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This eBook from the Gutenberg Project consists of approximately 301 pages of information about The Further Adventures of Robinson Crusoe.

Now, to go any one of these journeys in the winter would have been preposterous; for as to Dantzic, the Baltic would have been frozen up and I could not get passage; and to go by land in those countries was far less safe than among the Mogul Tartars; likewise, as to Archangel in October, all the ships would be gone from thence, and even the merchants who dwell there in summer retire south to Moscow in the winter, when the ships are gone; so that I could have nothing but extremity of cold to encounter, with a scarcity of provisions, and must lie in an empty town all the winter.  Therefore, upon the whole, I thought it much my better way to let the caravan go, and make provision to winter where I was, at Tobolski, in Siberia, in the latitude of about sixty degrees, where I was sure of three things to wear out a cold winter with, viz. plenty of provisions, such as the country afforded, a warm house, with fuel enough, and excellent company.

I was now in quite a different climate from my beloved island, where I never felt cold, except when I had my ague; on the contrary, I had much to do to bear any clothes on my back, and never made any fire but without doors, which was necessary for dressing my food, &c.  Now I had three good vests, with large robes or gowns over them, to hang down to the feet, and button close to the wrists; and all these lined with furs, to make them sufficiently warm.  As to a warm house, I must confess I greatly dislike our way in England of making fires in every room of the house in open chimneys, which, when the fire is out, always keeps the air in the room cold as the climate.  So I took an apartment in a good house in the town, and ordered a chimney to be built like a furnace, in the centre of six several rooms, like a stove; the funnel to carry the smoke went up one way, the door to come at the fire went in another, and all the rooms were kept equally warm, but no fire seen, just as they heat baths in England.  By this means we had always the same climate in all the rooms, and an equal heat was preserved, and yet we saw no fire, nor were ever incommoded with smoke.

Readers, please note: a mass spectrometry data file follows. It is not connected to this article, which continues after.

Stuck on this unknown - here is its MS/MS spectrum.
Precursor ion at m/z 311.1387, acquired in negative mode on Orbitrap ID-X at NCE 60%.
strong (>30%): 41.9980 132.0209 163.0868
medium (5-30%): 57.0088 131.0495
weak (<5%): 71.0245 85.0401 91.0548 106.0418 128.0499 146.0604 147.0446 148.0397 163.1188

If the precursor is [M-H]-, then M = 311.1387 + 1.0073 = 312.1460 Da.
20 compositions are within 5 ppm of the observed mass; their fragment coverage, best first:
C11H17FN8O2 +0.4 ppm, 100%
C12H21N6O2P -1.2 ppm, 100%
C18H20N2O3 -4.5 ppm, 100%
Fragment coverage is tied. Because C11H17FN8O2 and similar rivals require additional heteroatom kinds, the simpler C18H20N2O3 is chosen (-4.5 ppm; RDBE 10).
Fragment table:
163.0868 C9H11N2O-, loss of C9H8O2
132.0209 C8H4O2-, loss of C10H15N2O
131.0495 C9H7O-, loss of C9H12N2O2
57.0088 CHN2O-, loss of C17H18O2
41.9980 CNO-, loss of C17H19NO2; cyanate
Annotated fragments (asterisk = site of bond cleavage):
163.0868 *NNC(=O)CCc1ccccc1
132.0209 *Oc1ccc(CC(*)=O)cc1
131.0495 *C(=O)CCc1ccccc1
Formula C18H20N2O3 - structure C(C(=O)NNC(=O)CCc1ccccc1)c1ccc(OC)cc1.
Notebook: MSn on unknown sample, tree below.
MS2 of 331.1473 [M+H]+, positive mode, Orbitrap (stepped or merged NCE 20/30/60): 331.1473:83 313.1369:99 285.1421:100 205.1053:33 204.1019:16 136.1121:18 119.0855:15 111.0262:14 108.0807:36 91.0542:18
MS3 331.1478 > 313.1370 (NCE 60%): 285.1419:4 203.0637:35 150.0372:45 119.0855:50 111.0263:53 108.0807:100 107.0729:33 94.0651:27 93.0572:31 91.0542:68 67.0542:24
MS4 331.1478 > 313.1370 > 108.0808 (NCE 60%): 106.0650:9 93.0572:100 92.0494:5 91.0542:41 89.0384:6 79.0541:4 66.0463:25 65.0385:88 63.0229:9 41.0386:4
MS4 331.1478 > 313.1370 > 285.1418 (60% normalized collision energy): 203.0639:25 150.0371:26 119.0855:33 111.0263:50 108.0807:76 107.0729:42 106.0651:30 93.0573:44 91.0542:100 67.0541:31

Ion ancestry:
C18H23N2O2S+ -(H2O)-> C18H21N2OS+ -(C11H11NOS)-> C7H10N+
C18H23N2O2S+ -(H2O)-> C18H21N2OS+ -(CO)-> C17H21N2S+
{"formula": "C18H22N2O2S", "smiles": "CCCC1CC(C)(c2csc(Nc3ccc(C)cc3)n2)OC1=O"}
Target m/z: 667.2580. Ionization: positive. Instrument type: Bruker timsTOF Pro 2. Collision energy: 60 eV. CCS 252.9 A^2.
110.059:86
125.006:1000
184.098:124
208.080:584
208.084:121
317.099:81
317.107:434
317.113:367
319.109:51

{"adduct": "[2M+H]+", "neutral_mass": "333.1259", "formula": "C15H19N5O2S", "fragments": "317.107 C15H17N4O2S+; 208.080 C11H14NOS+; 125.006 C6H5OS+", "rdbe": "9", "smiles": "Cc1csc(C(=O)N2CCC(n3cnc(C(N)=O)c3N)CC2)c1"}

The most wonderful thing of all was, that it should be possible to meet with good company here, in a country so barbarous as this—­one of the most northerly parts of Europe.  But this being the country where the state criminals of Muscovy, as I observed before, are all banished, the city was full of Russian noblemen, gentlemen, soldiers, and courtiers.  Here was the famous Prince Galitzin, the old German Robostiski, and several other persons of note, and some ladies.  By means of my Scotch merchant, whom, nevertheless, I parted with here, I made an acquaintance with several of these gentlemen; and from these, in the long winter nights in which I stayed here, I received several very agreeable visits.

CHAPTER XVI—­SAFE ARRIVAL IN ENGLAND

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